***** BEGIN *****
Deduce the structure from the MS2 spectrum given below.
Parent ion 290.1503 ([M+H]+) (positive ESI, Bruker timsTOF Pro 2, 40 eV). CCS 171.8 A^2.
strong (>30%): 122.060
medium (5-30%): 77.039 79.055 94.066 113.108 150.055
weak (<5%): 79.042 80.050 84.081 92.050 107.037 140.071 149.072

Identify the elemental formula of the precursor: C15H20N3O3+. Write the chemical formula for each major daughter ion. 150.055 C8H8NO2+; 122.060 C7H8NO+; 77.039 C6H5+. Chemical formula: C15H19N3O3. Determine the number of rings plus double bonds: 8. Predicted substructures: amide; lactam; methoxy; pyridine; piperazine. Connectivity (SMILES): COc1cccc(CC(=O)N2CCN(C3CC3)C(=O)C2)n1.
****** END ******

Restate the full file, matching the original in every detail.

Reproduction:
Deduce the structure from the MS2 spectrum given below.
Parent ion 290.1503 ([M+H]+) (positive ESI, Bruker timsTOF Pro 2, 40 eV). CCS 171.8 A^2.
strong (>30%): 122.060
medium (5-30%): 77.039 79.055 94.066 113.108 150.055
weak (<5%): 79.042 80.050 84.081 92.050 107.037 140.071 149.072

Identify the elemental formula of the precursor: C15H20N3O3+. Write the chemical formula for each major daughter ion. 150.055 C8H8NO2+; 122.060 C7H8NO+; 77.039 C6H5+. Chemical formula: C15H19N3O3. Determine the number of rings plus double bonds: 8. Predicted substructures: amide; lactam; methoxy; pyridine; piperazine. Connectivity (SMILES): COc1cccc(CC(=O)N2CCN(C3CC3)C(=O)C2)n1.